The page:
2. correlate main and side frequencies together

    • this can be tricky because you have to eliminate side frequencies that are not constant
    • or compute them from weather parameters (mostly wind)
    • and from actual moon trajectory plane (19.2 year period if I remember correctly)
    • for that you must use frequency analyzer (FFT is ok) to identify frequencies and correlate them with local weather data (without proper knowledge in that area is this task unsolvable)
    • after all this you will have a list of frequencies that are constant,semi constant and variable
    • apply point 1. for all of them separately and then sum them all together

PS. be careful with FFT

  • It is not that straight forward as it seems
  • computed amplitudes and shifts can vary from the real values more than you think
  • always recheck FFT before and after filtration of input signal

I know this answer is rather vague but without proper knowledge in this field is this the best I can provide. (both ways are suitable for RT computation)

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Without a more detailed knowledge of your domain, it's difficult to provide a definitive answer for you. I will make the assumption here that your tidal behaviour is a linear time invariant (LTI) system. From the data you have shown in your question, this looks to be a reasonable assumption.

So now you can create your B, C and D signals by simply applying an amplitude and phase adjustment to your signal A. There are several ways to do this; below I have done it by multiplying A by a complex number. Adjust the amplitude and phase of the complex number to give the result you need. Here's an example written in Matlab code:

% Create an example signal at location 'A'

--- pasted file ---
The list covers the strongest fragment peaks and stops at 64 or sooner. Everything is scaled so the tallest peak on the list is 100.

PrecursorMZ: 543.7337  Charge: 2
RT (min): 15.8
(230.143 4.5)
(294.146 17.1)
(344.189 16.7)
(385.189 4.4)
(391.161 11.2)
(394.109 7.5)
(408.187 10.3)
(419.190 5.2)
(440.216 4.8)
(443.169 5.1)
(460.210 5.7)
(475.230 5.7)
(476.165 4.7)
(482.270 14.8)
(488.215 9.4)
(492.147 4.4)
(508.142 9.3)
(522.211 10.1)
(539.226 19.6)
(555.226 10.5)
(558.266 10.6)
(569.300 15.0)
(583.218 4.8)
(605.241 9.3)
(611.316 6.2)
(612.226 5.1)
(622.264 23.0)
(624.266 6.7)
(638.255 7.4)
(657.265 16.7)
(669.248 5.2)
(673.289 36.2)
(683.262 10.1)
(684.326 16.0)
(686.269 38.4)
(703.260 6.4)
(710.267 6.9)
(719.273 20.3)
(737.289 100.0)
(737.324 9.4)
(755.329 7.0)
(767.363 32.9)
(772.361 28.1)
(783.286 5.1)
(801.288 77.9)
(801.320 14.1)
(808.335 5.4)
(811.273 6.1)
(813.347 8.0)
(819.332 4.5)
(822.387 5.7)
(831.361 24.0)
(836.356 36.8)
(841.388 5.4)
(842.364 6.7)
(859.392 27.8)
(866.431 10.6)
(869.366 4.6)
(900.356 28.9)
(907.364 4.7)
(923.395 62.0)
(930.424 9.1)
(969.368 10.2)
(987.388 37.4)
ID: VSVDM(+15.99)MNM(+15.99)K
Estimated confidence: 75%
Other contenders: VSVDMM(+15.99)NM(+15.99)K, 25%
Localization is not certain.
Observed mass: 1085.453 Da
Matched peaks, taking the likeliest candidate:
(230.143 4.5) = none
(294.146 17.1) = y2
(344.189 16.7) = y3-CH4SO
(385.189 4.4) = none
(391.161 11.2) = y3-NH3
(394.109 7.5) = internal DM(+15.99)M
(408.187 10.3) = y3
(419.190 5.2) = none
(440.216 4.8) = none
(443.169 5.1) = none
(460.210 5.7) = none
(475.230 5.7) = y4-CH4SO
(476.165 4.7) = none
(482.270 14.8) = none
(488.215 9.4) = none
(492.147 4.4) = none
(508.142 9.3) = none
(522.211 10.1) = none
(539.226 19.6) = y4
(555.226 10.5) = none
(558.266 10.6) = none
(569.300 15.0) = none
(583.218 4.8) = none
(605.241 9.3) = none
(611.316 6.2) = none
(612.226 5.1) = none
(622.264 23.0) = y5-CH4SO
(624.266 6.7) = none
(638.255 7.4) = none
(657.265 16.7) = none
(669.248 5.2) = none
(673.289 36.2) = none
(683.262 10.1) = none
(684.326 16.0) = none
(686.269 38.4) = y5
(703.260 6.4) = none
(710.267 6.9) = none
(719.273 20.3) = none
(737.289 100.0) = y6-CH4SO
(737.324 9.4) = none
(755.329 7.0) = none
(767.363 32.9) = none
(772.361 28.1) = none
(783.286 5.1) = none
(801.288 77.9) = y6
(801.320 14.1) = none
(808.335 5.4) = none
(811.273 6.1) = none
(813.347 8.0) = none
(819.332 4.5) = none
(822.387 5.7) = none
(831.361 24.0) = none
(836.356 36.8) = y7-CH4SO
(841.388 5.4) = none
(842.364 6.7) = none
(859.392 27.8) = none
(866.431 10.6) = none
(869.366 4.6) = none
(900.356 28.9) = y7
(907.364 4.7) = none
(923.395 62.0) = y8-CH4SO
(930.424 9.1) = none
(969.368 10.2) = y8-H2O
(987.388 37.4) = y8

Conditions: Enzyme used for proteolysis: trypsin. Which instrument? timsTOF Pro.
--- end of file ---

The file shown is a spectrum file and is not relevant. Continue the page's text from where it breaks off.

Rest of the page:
t = 0:0.1:10;
A = 0.35.*sin(2.*pi.*0.5.*t) + 1.*sin(2.*pi.*0.5175.*t) + 0.3.*sin(0.5255.*t);

% We want a complex version of A, so let's apply a Hilbert transform to it
A = hilbert(A);

% Now we can create the other signals by transforming the amplitude and
% phase. Exactly what amplitude and phase to apply needs to be determined.
B = 0.9*exp(j*0.1).*A;
C = 0.8*exp(j*0.4).*A;
D = 0.7*exp(j*0.6).*A;

% Plot what these signals look like
figure(1); hold on;

This will produce a plot very similar in appearance to the picture you posted in your question. If your tidal behaviour cannot be approximated by an LTI system, then you may have to perform some more complex non-linear modelling.

Hope that helps!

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Thanks for the answer, but what do you mean by "detailed knowledge of my domain"? I've given you the fact that they are tide signals and that the relationships are not linear. The rising and dropping levels have different slopes and and already my current algorithm already puts a different amplitude factor for positive and negative. Why do you use complex numbers? –  Alex Byasse Jan 16 '14 at 23:04
I think its just kind of sin shifting in complex form (but I am too lazy to look for the equation so i may be wrong). PS. do not forget that FFT is complex so you have to apply the imaginary part which 'corresponds' to shift. if you do not want to use complex domain then you have to compute the shift your self (look my answer there is one way to do it) –  Spektre Jan 26 '14 at 10:26